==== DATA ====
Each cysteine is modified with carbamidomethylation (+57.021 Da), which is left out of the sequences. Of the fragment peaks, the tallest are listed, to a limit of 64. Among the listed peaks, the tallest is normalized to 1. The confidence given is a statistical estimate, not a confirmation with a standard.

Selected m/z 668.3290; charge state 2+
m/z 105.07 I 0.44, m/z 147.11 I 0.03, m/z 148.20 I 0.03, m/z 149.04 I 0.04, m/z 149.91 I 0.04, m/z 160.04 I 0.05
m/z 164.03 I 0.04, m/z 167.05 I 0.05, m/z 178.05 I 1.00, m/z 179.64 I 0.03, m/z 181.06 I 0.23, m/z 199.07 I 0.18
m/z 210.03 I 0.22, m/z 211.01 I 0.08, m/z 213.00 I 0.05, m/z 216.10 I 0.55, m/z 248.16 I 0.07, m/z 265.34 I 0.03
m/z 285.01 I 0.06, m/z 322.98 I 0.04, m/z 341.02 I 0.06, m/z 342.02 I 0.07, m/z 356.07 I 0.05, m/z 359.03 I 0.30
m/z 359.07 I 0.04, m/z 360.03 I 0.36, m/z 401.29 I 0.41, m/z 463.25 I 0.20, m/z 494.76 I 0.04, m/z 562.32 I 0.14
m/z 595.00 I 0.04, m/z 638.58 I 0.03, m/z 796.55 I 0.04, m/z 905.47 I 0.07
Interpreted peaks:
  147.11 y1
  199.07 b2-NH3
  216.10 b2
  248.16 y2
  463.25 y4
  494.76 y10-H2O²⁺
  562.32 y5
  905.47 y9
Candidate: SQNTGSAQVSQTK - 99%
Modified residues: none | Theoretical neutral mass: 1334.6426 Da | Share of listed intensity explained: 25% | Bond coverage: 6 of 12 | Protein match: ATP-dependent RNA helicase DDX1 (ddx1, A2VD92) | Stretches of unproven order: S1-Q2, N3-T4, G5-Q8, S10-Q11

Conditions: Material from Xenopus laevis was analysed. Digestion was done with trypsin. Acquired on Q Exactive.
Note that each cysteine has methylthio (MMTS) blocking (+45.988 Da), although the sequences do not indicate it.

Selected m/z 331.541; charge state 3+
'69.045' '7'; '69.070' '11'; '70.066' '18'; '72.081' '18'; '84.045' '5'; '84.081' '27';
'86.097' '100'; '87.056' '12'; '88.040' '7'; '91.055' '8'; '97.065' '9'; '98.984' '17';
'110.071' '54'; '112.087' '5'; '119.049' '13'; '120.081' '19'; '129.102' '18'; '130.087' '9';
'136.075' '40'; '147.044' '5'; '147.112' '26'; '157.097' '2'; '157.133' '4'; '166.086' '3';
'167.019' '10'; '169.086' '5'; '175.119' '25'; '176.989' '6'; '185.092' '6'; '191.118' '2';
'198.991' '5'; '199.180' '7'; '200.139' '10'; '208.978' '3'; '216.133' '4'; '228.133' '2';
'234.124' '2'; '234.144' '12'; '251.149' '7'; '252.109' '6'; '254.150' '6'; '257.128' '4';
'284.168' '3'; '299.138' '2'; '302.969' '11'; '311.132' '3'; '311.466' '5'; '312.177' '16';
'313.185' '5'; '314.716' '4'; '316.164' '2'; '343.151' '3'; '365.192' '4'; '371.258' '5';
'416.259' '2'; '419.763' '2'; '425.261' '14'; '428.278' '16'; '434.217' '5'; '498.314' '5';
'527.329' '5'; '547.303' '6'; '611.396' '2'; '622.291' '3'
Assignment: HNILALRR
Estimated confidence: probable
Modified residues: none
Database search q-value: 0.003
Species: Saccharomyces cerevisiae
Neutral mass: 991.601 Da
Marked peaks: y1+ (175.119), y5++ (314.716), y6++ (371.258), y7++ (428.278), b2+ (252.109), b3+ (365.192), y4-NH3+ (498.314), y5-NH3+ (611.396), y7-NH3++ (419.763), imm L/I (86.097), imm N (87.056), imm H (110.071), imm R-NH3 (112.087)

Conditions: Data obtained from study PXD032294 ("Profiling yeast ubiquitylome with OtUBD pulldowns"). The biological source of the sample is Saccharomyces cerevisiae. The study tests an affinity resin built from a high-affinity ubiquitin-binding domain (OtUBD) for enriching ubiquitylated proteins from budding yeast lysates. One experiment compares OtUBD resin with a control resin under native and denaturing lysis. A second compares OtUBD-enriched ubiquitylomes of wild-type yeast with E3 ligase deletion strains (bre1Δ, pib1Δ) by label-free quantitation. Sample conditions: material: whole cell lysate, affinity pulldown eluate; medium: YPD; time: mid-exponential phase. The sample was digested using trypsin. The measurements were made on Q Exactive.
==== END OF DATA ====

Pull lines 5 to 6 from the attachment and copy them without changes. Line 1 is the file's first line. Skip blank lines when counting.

m/z 210.03 I 0.22, m/z 211.01 I 0.08, m/z 213.00 I 0.05, m/z 216.10 I 0.55, m/z 248.16 I 0.07, m/z 265.34 I 0.03
m/z 285.01 I 0.06, m/z 322.98 I 0.04, m/z 341.02 I 0.06, m/z 342.02 I 0.07, m/z 356.07 I 0.05, m/z 359.03 I 0.30